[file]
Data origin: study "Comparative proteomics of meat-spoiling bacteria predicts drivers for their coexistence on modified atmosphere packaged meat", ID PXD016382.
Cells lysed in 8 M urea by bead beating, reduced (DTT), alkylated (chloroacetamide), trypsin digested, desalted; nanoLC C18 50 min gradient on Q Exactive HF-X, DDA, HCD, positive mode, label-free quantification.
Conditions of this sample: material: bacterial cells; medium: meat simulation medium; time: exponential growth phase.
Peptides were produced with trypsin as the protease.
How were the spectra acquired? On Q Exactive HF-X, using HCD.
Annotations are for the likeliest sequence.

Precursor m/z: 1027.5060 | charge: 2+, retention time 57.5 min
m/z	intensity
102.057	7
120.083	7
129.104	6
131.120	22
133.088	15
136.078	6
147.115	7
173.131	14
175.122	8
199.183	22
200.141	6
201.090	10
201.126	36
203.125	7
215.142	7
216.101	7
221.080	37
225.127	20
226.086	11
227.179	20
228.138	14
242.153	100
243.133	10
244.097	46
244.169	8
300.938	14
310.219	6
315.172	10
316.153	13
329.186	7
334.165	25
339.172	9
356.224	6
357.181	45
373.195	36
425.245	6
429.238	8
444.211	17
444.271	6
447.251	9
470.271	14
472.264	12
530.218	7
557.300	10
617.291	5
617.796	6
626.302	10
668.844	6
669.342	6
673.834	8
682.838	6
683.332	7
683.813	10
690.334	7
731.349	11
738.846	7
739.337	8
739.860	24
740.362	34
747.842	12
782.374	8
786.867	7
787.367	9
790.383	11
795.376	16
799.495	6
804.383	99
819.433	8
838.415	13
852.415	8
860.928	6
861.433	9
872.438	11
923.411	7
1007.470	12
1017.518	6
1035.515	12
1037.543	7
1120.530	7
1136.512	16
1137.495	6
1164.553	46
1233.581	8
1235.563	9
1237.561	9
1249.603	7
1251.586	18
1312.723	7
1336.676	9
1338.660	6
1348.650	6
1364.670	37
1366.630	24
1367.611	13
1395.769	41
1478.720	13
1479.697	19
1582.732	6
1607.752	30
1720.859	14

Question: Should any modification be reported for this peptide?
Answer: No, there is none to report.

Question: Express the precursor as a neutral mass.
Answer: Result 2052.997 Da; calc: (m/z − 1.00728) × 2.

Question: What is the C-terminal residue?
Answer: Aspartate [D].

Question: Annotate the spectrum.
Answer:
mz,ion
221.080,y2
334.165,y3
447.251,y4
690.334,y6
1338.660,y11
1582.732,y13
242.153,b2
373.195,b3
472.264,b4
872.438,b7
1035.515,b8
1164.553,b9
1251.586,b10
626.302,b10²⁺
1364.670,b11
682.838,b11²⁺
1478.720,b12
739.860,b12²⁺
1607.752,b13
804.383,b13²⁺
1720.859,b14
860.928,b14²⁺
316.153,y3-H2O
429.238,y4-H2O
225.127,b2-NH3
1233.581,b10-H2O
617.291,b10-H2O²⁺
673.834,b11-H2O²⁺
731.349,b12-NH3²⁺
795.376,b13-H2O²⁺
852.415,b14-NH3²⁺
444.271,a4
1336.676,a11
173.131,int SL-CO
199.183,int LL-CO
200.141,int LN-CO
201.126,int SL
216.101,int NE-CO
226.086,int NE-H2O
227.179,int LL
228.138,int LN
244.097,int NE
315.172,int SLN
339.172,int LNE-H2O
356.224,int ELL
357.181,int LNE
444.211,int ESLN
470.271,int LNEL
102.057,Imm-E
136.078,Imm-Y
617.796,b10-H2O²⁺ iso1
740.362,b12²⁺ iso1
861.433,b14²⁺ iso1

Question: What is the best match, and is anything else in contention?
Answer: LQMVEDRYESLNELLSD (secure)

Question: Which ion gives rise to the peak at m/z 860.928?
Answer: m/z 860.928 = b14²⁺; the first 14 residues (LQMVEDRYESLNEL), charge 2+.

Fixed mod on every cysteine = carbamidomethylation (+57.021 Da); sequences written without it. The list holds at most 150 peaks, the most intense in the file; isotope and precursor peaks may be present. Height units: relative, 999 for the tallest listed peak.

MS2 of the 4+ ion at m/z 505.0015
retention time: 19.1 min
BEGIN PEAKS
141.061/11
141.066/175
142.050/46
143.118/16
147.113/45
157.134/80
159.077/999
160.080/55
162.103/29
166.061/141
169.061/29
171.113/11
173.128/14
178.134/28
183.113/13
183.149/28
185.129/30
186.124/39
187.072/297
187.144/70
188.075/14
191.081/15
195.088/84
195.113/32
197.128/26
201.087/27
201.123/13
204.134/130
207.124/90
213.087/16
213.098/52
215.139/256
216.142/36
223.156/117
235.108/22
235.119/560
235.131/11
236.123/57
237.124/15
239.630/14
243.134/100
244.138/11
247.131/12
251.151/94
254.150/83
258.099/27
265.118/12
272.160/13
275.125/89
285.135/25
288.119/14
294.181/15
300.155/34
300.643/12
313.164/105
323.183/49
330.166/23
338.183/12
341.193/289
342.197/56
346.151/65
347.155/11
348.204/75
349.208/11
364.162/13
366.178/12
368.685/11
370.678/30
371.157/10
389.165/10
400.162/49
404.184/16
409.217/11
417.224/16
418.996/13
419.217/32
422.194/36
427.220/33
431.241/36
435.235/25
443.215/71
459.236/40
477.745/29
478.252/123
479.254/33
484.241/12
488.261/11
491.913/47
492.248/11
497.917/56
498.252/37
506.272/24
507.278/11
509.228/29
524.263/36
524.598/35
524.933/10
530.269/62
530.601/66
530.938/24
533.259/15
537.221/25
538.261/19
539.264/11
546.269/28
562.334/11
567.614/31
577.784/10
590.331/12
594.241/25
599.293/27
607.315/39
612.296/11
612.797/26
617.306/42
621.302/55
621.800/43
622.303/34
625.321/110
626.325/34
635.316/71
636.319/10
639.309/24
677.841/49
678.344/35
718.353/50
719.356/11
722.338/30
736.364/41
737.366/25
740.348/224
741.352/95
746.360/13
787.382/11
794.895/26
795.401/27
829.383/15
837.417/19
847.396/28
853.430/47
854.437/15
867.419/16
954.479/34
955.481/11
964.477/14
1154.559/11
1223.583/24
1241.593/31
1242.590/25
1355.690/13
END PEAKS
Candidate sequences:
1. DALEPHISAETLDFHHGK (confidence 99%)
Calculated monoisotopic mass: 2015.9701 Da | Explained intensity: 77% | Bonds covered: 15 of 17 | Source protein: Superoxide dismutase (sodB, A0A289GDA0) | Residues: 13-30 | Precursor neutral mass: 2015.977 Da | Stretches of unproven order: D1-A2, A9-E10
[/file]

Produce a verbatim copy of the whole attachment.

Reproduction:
Data origin: study "Comparative proteomics of meat-spoiling bacteria predicts drivers for their coexistence on modified atmosphere packaged meat", ID PXD016382.
Cells lysed in 8 M urea by bead beating, reduced (DTT), alkylated (chloroacetamide), trypsin digested, desalted; nanoLC C18 50 min gradient on Q Exactive HF-X, DDA, HCD, positive mode, label-free quantification.
Conditions of this sample: material: bacterial cells; medium: meat simulation medium; time: exponential growth phase.
Peptides were produced with trypsin as the protease.
How were the spectra acquired? On Q Exactive HF-X, using HCD.
Annotations are for the likeliest sequence.

Precursor m/z: 1027.5060 | charge: 2+, retention time 57.5 min
m/z	intensity
102.057	7
120.083	7
129.104	6
131.120	22
133.088	15
136.078	6
147.115	7
173.131	14
175.122	8
199.183	22
200.141	6
201.090	10
201.126	36
203.125	7
215.142	7
216.101	7
221.080	37
225.127	20
226.086	11
227.179	20
228.138	14
242.153	100
243.133	10
244.097	46
244.169	8
300.938	14
310.219	6
315.172	10
316.153	13
329.186	7
334.165	25
339.172	9
356.224	6
357.181	45
373.195	36
425.245	6
429.238	8
444.211	17
444.271	6
447.251	9
470.271	14
472.264	12
530.218	7
557.300	10
617.291	5
617.796	6
626.302	10
668.844	6
669.342	6
673.834	8
682.838	6
683.332	7
683.813	10
690.334	7
731.349	11
738.846	7
739.337	8
739.860	24
740.362	34
747.842	12
782.374	8
786.867	7
787.367	9
790.383	11
795.376	16
799.495	6
804.383	99
819.433	8
838.415	13
852.415	8
860.928	6
861.433	9
872.438	11
923.411	7
1007.470	12
1017.518	6
1035.515	12
1037.543	7
1120.530	7
1136.512	16
1137.495	6
1164.553	46
1233.581	8
1235.563	9
1237.561	9
1249.603	7
1251.586	18
1312.723	7
1336.676	9
1338.660	6
1348.650	6
1364.670	37
1366.630	24
1367.611	13
1395.769	41
1478.720	13
1479.697	19
1582.732	6
1607.752	30
1720.859	14

Question: Should any modification be reported for this peptide?
Answer: No, there is none to report.

Question: Express the precursor as a neutral mass.
Answer: Result 2052.997 Da; calc: (m/z − 1.00728) × 2.

Question: What is the C-terminal residue?
Answer: Aspartate [D].

Question: Annotate the spectrum.
Answer:
mz,ion
221.080,y2
334.165,y3
447.251,y4
690.334,y6
1338.660,y11
1582.732,y13
242.153,b2
373.195,b3
472.264,b4
872.438,b7
1035.515,b8
1164.553,b9
1251.586,b10
626.302,b10²⁺
1364.670,b11
682.838,b11²⁺
1478.720,b12
739.860,b12²⁺
1607.752,b13
804.383,b13²⁺
1720.859,b14
860.928,b14²⁺
316.153,y3-H2O
429.238,y4-H2O
225.127,b2-NH3
1233.581,b10-H2O
617.291,b10-H2O²⁺
673.834,b11-H2O²⁺
731.349,b12-NH3²⁺
795.376,b13-H2O²⁺
852.415,b14-NH3²⁺
444.271,a4
1336.676,a11
173.131,int SL-CO
199.183,int LL-CO
200.141,int LN-CO
201.126,int SL
216.101,int NE-CO
226.086,int NE-H2O
227.179,int LL
228.138,int LN
244.097,int NE
315.172,int SLN
339.172,int LNE-H2O
356.224,int ELL
357.181,int LNE
444.211,int ESLN
470.271,int LNEL
102.057,Imm-E
136.078,Imm-Y
617.796,b10-H2O²⁺ iso1
740.362,b12²⁺ iso1
861.433,b14²⁺ iso1

Question: What is the best match, and is anything else in contention?
Answer: LQMVEDRYESLNELLSD (secure)

Question: Which ion gives rise to the peak at m/z 860.928?
Answer: m/z 860.928 = b14²⁺; the first 14 residues (LQMVEDRYESLNEL), charge 2+.

Fixed mod on every cysteine = carbamidomethylation (+57.021 Da); sequences written without it. The list holds at most 150 peaks, the most intense in the file; isotope and precursor peaks may be present. Height units: relative, 999 for the tallest listed peak.

MS2 of the 4+ ion at m/z 505.0015
retention time: 19.1 min
BEGIN PEAKS
141.061/11
141.066/175
142.050/46
143.118/16
147.113/45
157.134/80
159.077/999
160.080/55
162.103/29
166.061/141
169.061/29
171.113/11
173.128/14
178.134/28
183.113/13
183.149/28
185.129/30
186.124/39
187.072/297
187.144/70
188.075/14
191.081/15
195.088/84
195.113/32
197.128/26
201.087/27
201.123/13
204.134/130
207.124/90
213.087/16
213.098/52
215.139/256
216.142/36
223.156/117
235.108/22
235.119/560
235.131/11
236.123/57
237.124/15
239.630/14
243.134/100
244.138/11
247.131/12
251.151/94
254.150/83
258.099/27
265.118/12
272.160/13
275.125/89
285.135/25
288.119/14
294.181/15
300.155/34
300.643/12
313.164/105
323.183/49
330.166/23
338.183/12
341.193/289
342.197/56
346.151/65
347.155/11
348.204/75
349.208/11
364.162/13
366.178/12
368.685/11
370.678/30
371.157/10
389.165/10
400.162/49
404.184/16
409.217/11
417.224/16
418.996/13
419.217/32
422.194/36
427.220/33
431.241/36
435.235/25
443.215/71
459.236/40
477.745/29
478.252/123
479.254/33
484.241/12
488.261/11
491.913/47
492.248/11
497.917/56
498.252/37
506.272/24
507.278/11
509.228/29
524.263/36
524.598/35
524.933/10
530.269/62
530.601/66
530.938/24
533.259/15
537.221/25
538.261/19
539.264/11
546.269/28
562.334/11
567.614/31
577.784/10
590.331/12
594.241/25
599.293/27
607.315/39
612.296/11
612.797/26
617.306/42
621.302/55
621.800/43
622.303/34
625.321/110
626.325/34
635.316/71
636.319/10
639.309/24
677.841/49
678.344/35
718.353/50
719.356/11
722.338/30
736.364/41
737.366/25
740.348/224
741.352/95
746.360/13
787.382/11
794.895/26
795.401/27
829.383/15
837.417/19
847.396/28
853.430/47
854.437/15
867.419/16
954.479/34
955.481/11
964.477/14
1154.559/11
1223.583/24
1241.593/31
1242.590/25
1355.690/13
END PEAKS
Candidate sequences:
1. DALEPHISAETLDFHHGK (confidence 99%)
Calculated monoisotopic mass: 2015.9701 Da | Explained intensity: 77% | Bonds covered: 15 of 17 | Source protein: Superoxide dismutase (sodB, A0A289GDA0) | Residues: 13-30 | Precursor neutral mass: 2015.977 Da | Stretches of unproven order: D1-A2, A9-E10